Activists Are Making Some Headway In Banning Domestic Abusers From Buying Guns

Image via Getty.
Image via Getty.

Fear that gun laws will never change is one of the most dispiriting narratives that emerges after every mass shooting in America. But a few bipartisan strides on the local level are giving people hope.

Advertisement

Salon reports that activists focusing on the connection between domestic abuse and acts of gun violence have become a focal point of legislative change, with surprising results. According to WBALTV, a rally held on Tuesday in Annapolis, Maryland, actually won some Second Amendment Rights activists to the other side.

The rally was hosted by Moms Demand Action for Gun Sense, an organization that considers itself “pro-gun safety.” The testimony from women who had been subjected to domestic abuse, explaining how their partners having guns became a part of that violence, moved the hearts and minds of the NRA advocates present.

“We support the moms in this. We are all against domestic abusers. We believe they’re criminals. They shouldn’t have handguns, or guns of any kind,” said one Second Amendment right’s activist.

Moms Demand Action was founded by Shannon Watts, who seems to think that asking if Americans are “numb” to gun violence is a way of diminishing the work of organizations like hers. She told Salon that after seeing success with bills that “disarm domestic abusers” in 25 states and Washington, DC, “we’re getting ready to do it in Maryland, maybe Pennsylvania.”

In Maryland, the rally was held in support of legislation that would close a loophole that allows people convicted of domestic abuse to keep their guns; they are currently only barred from buying more. The new law, expected to be introduced within a few weeks, would require offenders to turn in their guns, and force them to present a receipt in court after handing them into either the police department or licensed gun dealer.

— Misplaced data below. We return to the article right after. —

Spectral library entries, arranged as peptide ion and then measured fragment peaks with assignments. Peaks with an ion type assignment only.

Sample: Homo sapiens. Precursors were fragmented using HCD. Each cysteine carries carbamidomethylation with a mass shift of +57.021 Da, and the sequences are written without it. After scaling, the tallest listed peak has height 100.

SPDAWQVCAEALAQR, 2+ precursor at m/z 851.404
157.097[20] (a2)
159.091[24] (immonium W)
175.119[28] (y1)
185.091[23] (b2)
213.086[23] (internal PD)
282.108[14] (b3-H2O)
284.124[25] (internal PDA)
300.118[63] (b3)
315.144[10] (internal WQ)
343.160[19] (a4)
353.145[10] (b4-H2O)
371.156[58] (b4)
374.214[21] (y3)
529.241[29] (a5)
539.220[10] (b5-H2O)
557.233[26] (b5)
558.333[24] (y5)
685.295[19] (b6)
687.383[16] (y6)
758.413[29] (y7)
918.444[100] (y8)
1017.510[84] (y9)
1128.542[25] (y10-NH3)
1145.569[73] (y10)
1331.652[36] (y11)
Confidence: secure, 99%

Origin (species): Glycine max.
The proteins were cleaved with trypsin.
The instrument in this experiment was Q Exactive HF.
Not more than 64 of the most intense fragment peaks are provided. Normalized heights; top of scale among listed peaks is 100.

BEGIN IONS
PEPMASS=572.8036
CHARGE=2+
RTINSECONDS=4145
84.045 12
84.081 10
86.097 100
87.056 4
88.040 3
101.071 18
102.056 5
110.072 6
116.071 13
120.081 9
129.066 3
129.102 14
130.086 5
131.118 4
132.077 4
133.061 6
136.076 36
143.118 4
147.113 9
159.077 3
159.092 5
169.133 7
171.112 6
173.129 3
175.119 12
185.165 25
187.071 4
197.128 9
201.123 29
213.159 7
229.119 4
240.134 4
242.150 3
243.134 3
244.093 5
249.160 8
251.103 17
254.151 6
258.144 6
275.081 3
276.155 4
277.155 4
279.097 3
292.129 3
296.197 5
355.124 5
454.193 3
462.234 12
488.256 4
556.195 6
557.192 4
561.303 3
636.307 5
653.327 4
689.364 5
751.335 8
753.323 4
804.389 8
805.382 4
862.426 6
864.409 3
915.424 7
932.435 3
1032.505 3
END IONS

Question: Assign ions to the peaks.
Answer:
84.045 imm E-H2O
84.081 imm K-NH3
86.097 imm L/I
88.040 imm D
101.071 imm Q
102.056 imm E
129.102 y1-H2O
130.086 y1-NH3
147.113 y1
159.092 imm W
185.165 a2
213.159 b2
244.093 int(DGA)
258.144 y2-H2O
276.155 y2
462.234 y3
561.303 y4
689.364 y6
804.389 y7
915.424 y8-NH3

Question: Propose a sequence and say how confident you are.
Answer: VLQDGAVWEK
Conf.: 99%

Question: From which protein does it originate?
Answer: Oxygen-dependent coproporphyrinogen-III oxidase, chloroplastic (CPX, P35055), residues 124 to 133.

Though federal law already prohibits domestic abuse offenders from purchasing guns, it is on the local level that implementation fails or succeeds. Salon reports that a Maryland organization called Court Watch Montgomery observed 126 court cases in which the offender was supposed to be told to turn in their guns, by law. Only one was informed to do so. These are the sorts of changes Moms Demand Action and organizations like them are seeking to make.

You can read more about the work people are doing to fight gun violence on the local level here.

Contributing Writer, writing my first book for the Dial Press called The Lonely Hunter, follow me on Twitter @alutkin

DISCUSSION

gramercypolice
gramercypolice

Gun makers have other problems they need to be worried about, too:

Via Reuters:

“We are very concerned that Remington will be unable to refinance debt that comes due in April 2019 given its weak operating performance and high financial leverage,” Kevin Cassidy, a Moody’s Investors Service Inc analyst, wrote in a research note last month...

The families of the victims at Sandy Hook also sued Remington. That case is ongoing...

Remington’s capital structure is currently unsustainable given its weak operating performance, significant volatility in the demand for firearms and ammunition, and high debt load, according to Moody’s.

The armsmaker’s sales have declined in part because of receding fears that guns will become more heavily regulated by the U.S. government, according to credit ratings agencies. President Donald Trump has said he will “never, ever infringe on the right of the people to keep and bear arms.”

Since Trump’s election victory in November 2016, American Outdoor Brands Corp (AOBC.O) [Smith & Wesson, Thompson] has lost over half of its stock market value, while Sturm Ruger & Company Inc(RGR.N) has fallen 15 percent. By comparison, the S&P 500 has increased by a third in the same period.

Remington’s sales plunged 27 percent in the first nine months of 2017, resulting in a $28 million operating loss.

Colt’s Manufacturing Co LLC, a competitor of Remington, emerged from bankruptcy in 2016 following falling sales of its sports rifles and the loss of military contracts.